'Idleness is the beginning of all vices’ and 'There's never enough time to do all the nothing you want', which is why, after a period of six days a week carving ornaments I went right on to the next project.
Meanwhile I am quite busy carving the Falcon for the Valckeniershuis in Franeker.
After having reconstructed the weathered original in plastiline clay, I'm carving a copy in a new piece of Bentheimer sandstone. I'm now busy carving all those feathers.
I really have to force myself to work in the old style, because normally I carve these kind of feathers very differently. These are almost squared off: very flat and with hard lines. It probably works fairly well at a distance. A disadvantage is that there's a lot more work to do in finishing.
In the old days, I would have to go to the library or buy a book about birds of prey. And then hope that the picture I needed was inside. Now with the internet and searching for images it all has become a lot easier! I noticed that the original sculptor didn't have such a database close at hand.
My youngest daughter (14) was looking for a internship and came along to perform a set of chores for me. So while I was busy carving ornaments for St. John's cathedral, she started modelling the talons of the Falcon. 'Dad', she said, 'I can clearly see that he has carved the leg on the right side first.’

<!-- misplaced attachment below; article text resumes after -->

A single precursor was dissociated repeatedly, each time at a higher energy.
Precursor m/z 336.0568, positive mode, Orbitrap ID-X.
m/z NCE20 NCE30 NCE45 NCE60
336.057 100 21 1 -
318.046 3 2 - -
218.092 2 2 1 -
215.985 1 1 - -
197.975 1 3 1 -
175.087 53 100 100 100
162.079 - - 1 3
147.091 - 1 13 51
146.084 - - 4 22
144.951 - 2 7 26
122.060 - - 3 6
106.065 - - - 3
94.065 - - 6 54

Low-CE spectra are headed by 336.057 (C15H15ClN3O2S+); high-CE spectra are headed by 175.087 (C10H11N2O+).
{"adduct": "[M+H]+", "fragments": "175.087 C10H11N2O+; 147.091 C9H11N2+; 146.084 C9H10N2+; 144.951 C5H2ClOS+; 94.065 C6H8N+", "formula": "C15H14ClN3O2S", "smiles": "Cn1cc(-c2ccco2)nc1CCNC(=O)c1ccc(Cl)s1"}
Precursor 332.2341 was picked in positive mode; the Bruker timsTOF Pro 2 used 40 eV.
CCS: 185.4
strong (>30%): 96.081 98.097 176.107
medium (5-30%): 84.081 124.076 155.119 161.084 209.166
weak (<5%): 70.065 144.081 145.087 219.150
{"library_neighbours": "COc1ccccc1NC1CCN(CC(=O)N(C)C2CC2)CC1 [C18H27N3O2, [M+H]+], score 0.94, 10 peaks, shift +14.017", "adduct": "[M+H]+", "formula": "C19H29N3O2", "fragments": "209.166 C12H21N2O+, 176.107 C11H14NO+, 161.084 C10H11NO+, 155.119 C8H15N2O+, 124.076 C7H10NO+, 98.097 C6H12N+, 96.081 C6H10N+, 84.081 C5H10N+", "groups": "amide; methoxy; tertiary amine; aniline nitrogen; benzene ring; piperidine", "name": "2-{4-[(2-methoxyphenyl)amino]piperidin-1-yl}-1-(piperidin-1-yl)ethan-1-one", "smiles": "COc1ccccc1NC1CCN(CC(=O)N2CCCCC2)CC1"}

'How so??’ I asked. ‘Well, that foot is a whole lot wider than the other, so he did that one first and then noticed that he didn't have so much space anymore, so that other one became smaller.’ Obviously, she kept her head clear.
Her work went so well that she could model the other parts as well. When I wanted to adjust and redo some of the work a while later, I noticed just how well she had done her job. Where I thought I would have to take away some of the clay, the original stone was just below the surface and in the end I didn't have to adjust much to get it to my liking. So this father was quite proud of his daughter!
But later, during the carving, I looked a bit better at the photos of Falcons talons I'd found. And what became apparent? A bird of prey has three talons on the front, and one on the rear. An ostrich has two, a cockerel has a spur that you might consider as a fifth toe, but a Falcon is supposed to only have four . Our Falcon from Franeker had four toes on the front and one behind. So five toes in all! I was wondering why it looked so strange, like a mammal's.
Those five talons will all come back again on the copy, and those typical flat feathers, too. But on the missing parts I did follow my own ideas: the animal wears a falconer's hood, (which the original very likely had also) and a pair of leather straps. Too bad that on the legs can be seen that it never had any straps to one of the legs, that would have been nice. This week the carving will be finished and later on it will be gold plated. More about corbels later.